Honey bee populations of the USA display restrictions in their mtDNA haplotype diversity
Mohamed Alburaki1*, Shayne Madella1, Jillian Lopez1, Maria Bouga2, Yanping Chen1 and Dennis vanEngelsdorp3
- 1USDA-ARS Bee Research Laboratory, Beltsville, MD, United States
- 2Agricultural University of Athens, Athens, Greece
- 3Department of Entomology, University of Maryland, College Park, MD, United States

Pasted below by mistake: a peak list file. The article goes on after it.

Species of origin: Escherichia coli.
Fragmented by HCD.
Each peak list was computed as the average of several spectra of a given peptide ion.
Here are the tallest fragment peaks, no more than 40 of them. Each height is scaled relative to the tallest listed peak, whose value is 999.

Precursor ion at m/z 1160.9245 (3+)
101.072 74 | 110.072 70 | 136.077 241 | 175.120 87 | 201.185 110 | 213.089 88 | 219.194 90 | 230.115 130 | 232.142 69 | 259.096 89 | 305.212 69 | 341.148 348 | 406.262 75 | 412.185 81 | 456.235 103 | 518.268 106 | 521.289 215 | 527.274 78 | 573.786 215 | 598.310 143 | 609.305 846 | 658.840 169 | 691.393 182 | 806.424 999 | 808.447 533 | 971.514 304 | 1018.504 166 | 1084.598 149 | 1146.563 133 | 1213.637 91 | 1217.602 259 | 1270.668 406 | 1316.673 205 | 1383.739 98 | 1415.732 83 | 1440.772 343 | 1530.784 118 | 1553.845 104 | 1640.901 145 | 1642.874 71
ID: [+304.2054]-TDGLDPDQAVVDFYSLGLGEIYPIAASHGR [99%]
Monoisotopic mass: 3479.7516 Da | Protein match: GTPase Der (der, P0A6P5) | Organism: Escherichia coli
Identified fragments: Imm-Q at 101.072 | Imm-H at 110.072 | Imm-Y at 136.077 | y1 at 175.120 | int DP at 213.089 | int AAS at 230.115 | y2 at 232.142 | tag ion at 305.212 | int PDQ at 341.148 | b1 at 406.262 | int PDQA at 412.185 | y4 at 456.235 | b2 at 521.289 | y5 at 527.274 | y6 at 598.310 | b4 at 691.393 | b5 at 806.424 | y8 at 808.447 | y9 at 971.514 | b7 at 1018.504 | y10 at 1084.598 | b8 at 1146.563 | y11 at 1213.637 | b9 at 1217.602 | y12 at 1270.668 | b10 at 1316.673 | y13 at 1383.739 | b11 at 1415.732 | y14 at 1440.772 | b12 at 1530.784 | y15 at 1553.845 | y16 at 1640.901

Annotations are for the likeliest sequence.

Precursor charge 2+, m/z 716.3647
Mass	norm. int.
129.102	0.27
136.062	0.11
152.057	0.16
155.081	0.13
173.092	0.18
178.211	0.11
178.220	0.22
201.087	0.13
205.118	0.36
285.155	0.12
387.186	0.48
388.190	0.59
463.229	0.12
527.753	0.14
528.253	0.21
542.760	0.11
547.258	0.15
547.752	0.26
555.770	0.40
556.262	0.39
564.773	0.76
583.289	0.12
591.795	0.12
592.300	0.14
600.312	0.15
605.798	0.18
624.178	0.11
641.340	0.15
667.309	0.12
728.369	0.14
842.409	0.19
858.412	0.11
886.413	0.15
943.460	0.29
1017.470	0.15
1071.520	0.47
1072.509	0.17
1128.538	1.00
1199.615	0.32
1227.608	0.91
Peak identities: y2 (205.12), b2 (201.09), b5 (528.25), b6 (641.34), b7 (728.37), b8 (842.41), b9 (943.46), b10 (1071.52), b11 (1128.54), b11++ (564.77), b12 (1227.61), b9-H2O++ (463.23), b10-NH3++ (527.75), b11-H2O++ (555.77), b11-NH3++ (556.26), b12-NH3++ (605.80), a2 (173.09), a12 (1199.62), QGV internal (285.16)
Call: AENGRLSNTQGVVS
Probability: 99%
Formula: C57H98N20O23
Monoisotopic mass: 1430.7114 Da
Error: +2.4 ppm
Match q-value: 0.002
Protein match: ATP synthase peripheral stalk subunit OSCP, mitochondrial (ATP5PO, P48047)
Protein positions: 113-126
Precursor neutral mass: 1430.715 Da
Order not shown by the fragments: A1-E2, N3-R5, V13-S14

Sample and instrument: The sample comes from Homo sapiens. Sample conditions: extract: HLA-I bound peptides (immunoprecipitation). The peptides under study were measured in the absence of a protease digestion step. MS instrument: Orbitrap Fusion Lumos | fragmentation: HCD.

The genetic diversity of the USA honey bee (Apis mellifera L.) populations was examined through a molecular approach using two mitochondrial DNA (mtDNA) markers. A total of 1,063 samples were analyzed for the mtDNA intergenic region located between the cytochrome c oxidase I and II (COI-COII) and 401 samples were investigated for the NADH dehydrogenase 2 (ND2) coding gene. The samples represented 45 states, the District of Colombia and two territories of the USA. Nationwide, three maternal evolutionary lineages were identified: the North Mediterranean lineage C (93.79%), the West Mediterranean lineage M (3.2%) and the African lineage A (3.01%). A total of 27 haplotypes were identified, 13 of them (95.11%) were already reported and 14 others (4.87%) were found to be novel haplotypes exclusive to the USA. The number of haplotypes per state/territory ranged between two and eight and the haplotype diversity H ranged between 0.236–0.763, with a nationwide haplotype diversity of 0.597. Furthermore, the honey bee populations of the USA were shown to rely heavily (76.64%) on two single haplotypes (C1 = 38.76%, C2j = 37.62%) of the same lineage characterizing A. m. ligustica and A. m. carnica subspecies, respectively. Molecular-variance parsimony in COI-COII and ND2 confirmed this finding and underlined the central and ancestral position of C2d within the C lineage. Moreover, major haplotypes of A. m. mellifera (M3a, M7b, M7c) were recorded in six states (AL, AR, HI, MO, NM and WA). Four classic African haplotypes (A1e, A1v, A4, A4p) were also identified in nine states and Puerto Rico, with higher frequencies in southern states like LA, FL and TX. This data suggests the need to evaluate if a restricted mtDNA haplotype diversity in the US honey bee populations could have negative impacts on the beekeeping sustainability of this country.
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